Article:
Three complementary approaches have been taken to explore this possible pharmacogenomic relationship between the Hp type and vitamin E. First, serum samples from previous clinical studies in which patients were treated with vitamin E in order to prevent vascular disease were analyzed for Hp genotype. Second, a prospective study was undertaken in Hp 2-2 diabetic patients to determine efficacy of vitamin E treatment in preventing cardiovascular complications. Third, vitamin E was given to mice in our Hp transgenic mouse model of diabetes to further corroborate efficacy of treatment.

Archived serum samples from the Heart Outcomes Prevention Evaluation (HOPE) study were analyzed for Hp genotype and correlated with the occurrence of non-fatal myocardial infarction (MI), stroke, and cardiovascular disease (CVD) death in patients with type 2 diabetes. The results showed that Hp 2-2 diabetics who received vitamin E had a 31% reduction in the composite primary end-point of MI, stroke, and CVD death compared to placebo controls (and an approximately 20% decrease in overall mortality). In the Hp 2-1 vitamin E-treated group there was an increase of 11% in the composite outcome.20 A similar retrospective analysis of the Women’s Health Study (WHS) showed that Hp 2-2 diabetics given vitamin E suffered 15% less CVD and 8% less mortality. In WHS Hp 2-1 and Hp 1-1 diabetics receiving vitamin E showed an increase in CVD of 25% and 19%, respectively, as well as an increase in mortality of 39% and 9%, respectively.21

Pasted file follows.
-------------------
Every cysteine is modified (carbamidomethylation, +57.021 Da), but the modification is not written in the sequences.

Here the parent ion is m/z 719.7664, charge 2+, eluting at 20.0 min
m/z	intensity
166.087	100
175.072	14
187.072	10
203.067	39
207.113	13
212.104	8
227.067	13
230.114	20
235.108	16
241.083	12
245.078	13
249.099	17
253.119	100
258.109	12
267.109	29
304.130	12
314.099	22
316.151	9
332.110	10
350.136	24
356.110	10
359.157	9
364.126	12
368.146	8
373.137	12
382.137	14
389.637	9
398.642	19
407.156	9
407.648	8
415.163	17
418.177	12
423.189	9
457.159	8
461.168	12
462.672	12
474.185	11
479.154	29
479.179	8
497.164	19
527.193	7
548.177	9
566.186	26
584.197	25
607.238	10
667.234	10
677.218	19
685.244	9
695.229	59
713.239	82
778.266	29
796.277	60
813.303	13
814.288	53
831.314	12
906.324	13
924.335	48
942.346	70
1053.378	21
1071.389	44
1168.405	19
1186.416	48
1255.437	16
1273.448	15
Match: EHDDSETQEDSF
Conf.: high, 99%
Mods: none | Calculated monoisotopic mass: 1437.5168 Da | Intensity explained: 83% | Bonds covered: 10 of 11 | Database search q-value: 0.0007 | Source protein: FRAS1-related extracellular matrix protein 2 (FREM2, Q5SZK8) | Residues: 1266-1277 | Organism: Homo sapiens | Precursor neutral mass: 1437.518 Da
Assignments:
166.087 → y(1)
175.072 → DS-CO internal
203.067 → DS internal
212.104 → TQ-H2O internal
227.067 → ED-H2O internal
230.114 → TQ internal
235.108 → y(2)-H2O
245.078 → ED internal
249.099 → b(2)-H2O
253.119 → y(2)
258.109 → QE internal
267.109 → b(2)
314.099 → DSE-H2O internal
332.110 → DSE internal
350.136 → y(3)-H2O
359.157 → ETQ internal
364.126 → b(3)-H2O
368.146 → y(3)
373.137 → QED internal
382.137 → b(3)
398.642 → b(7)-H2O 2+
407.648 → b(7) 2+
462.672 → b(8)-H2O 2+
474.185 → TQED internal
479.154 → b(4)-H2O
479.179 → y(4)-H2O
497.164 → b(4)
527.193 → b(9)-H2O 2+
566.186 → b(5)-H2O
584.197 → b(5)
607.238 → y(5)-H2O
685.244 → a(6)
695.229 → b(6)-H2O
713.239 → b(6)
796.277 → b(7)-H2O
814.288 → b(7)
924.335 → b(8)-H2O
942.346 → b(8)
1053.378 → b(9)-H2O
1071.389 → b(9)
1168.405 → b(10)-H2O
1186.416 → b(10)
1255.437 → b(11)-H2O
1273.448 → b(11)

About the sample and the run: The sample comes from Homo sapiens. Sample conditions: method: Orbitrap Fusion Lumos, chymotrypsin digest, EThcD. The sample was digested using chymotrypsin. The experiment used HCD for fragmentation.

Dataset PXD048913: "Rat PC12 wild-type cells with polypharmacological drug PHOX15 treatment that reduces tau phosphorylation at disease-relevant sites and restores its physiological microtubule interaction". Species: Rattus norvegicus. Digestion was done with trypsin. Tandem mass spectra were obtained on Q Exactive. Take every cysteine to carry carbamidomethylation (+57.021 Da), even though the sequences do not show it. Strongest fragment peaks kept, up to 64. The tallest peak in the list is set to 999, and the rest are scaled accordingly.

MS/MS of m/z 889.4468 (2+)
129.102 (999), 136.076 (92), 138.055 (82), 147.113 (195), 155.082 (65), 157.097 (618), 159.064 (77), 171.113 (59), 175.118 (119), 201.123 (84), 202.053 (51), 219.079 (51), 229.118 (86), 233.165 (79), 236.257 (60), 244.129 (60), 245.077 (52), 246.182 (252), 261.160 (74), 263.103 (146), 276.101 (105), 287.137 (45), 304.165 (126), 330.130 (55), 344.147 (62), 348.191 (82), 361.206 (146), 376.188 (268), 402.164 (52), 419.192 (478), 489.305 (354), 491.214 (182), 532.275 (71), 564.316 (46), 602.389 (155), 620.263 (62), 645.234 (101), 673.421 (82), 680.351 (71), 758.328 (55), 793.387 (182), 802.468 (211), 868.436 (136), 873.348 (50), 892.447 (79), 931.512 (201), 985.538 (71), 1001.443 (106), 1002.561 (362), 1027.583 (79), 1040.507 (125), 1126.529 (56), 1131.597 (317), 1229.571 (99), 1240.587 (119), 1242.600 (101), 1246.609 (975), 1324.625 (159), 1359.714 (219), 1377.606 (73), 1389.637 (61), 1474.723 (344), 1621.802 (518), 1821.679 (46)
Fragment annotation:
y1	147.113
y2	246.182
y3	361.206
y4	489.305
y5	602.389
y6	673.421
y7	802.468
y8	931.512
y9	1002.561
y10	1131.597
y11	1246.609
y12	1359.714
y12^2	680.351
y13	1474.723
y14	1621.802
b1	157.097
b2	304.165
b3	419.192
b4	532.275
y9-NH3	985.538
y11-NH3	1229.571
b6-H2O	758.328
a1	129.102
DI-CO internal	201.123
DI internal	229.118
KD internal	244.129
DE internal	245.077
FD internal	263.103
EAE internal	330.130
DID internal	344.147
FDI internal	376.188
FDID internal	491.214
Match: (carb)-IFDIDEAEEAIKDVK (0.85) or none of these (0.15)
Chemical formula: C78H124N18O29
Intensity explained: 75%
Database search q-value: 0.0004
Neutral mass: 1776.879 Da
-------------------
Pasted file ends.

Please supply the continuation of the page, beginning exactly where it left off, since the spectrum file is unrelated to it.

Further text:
Israel Cardiovascular Events Reduction with Vitamin E (ICARE) was a prospective trial in which diabetic patients were tested for the Hp 2-2 genotype and then randomly assigned to either treatment with vitamin E or placebo. Dosage was based on a retrospective analysis of vitamin E levels which were cardioprotective in the Hp 2-2 subgroup in the HOPE study. In the vitamin E-treated group there was a 54% decrease in MI, stroke, and CVD death (Figure 3). After vitamin E treatment was discontinued the rate of MI was increased 4.5-fold (0.4% on vitamin E, 1.8% after vitamin E) compared to the treatment period.19 Overall the results from the retrospective HOPE and WHS analysis as well as the prospective ICARE studies are consistent with the notion that vitamin E is beneficial for Hp 2-2 diabetics. However, the same cannot be said for diabetics of the non-Hp 2-2 genotype. In fact, vitamin E treatment appears to be harmful in some cases, particularly in the Hp 2-1 subgroup.